Poland tar­gets switch­ing on to nu­clear power in bid to cut reliance on coal

Sunday Independent (Ireland) - Business & Appointments - - FRONT PAGE - Kon­rad Kra­suski and Ma­ciej Martewicz

POLAND has in­di­cated it wants to get more of its en­ergy from nu­clear re­ac­tors in an ef­fort to draw in more than €88bn of in­vest­ment to wean the coal-de­pen­dent na­tion off the most pol­lut­ing fos­sil fuel.

The En­ergy Min­istry wants the coun­try to build 6 to 9 gi­gawatts of nu­clear power gen­er­a­tion by 2043 with the first 1- to-1.5 gi­gawatt unit to be com­pleted in 2033, it said in an en­ergy pol­icy draft on Fri­day. To­tal cap­i­tal ex­pen­di­tures for new mix are seen at 400 bil­lion zloty (€93bn) by 2040. “Nu­clear en­ergy is cer­tainly a chal­lenge,” En­ergy Min­is­ter Krzysztof Tchorzewski told a news con­fer­ence in War­saw.

“We’re the only coun­try in the re­gion that doesn’t have a nu­clear plant. It will pro­vide clean power for ev­ery Pole.” The re­marks in­di­cate the gov­ern­ment is mak­ing se­cu­rity of en­ergy sup­ply a pri­or­ity over cost and pres­sures to re­duce its green­house gas pol­lu­tion. Poland his­tor­i­cally has em­pha­sised en­ergy se­cu­rity as an es­sen­tial part of its sovereignty, fear­ing that Rus­sia could use its dom­i­nant po­si­tion as sup­plier for po­lit­i­cal ends, as has been the case with Ukraine. Poland sits atop Eu­rope’s largest coal re­serve and re­lies on that fuel for the vast ma­jor­ity of its elec­tric­ity.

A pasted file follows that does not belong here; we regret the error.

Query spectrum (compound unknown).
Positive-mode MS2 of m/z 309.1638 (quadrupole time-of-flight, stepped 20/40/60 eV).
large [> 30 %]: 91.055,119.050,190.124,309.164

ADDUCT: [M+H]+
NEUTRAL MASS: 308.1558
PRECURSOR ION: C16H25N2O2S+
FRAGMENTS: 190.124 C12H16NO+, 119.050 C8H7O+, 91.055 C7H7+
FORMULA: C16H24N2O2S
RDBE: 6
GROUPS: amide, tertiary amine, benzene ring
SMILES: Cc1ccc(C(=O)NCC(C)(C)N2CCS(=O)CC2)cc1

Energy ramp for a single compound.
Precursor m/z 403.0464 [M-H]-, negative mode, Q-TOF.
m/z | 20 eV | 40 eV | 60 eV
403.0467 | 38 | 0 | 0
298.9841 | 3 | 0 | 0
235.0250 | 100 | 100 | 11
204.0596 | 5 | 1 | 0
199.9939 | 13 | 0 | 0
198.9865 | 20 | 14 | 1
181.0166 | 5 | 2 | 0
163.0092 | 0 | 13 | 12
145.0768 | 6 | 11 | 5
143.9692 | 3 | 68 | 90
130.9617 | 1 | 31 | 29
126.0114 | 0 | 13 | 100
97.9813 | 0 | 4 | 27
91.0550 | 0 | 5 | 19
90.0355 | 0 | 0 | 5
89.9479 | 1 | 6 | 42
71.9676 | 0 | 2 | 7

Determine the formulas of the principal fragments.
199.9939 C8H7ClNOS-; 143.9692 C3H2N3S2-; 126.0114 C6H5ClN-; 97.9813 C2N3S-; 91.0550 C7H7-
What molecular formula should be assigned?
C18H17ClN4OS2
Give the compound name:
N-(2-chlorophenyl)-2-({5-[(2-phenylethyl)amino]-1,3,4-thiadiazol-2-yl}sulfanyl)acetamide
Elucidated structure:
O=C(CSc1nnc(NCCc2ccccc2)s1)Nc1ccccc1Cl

Ear­lier this week, Poland awarded con­tracts for re­new­able en­ergy ca­pac­ity with elec­tric­ity prices of 196 zloty a megawatt-hour, well be­low the at least €105 re­quired by atomic plants, ac­cord­ing to re­search from Bloomberg In­tel­li­gence.

While big Euro­pean util­i­ties in­clud­ing PGE, EON, EDP Ren­o­vaveis won ca­pac­ity in that auc­tion, smaller de­vel­op­ers such as Polen­er­gia lost out. The min­istry has been strug­gling to reach a com­pro­mise within the gov­ern­ment to chart a path to­wards a smooth coal phase­out amid strict EU car­bon emis­sion re­duc­tion tar­gets.

The pro­posed strat­egy didn’t give any de­tails about the nu­clear plants’ fund­ing or com­pa­nies that will be re­spon­si­ble for the con­struc­tion. Un­til now, state-con­trolled PGE has been in charge of the project — in limbo for al­most a decade. The doc­u­ment en­vis­ages that burn­ing ther­mal coal and lig­nite would ac­count for 60pc of power pro­duc­tion by 2030, down from about 80pc now. The share of coal will de­cline fur­ther by 2040 – to around 35pc. Re­new­ables are set to ac­count for 27pc of elec­tric­ity us­age in 2030. The doc­u­ment, which re­quires ap­proval by the en­tire gov­ern­ment, is re­leased just a week be­fore a United Na­tions cli­mate sum­mit starts in Poland. Bloomberg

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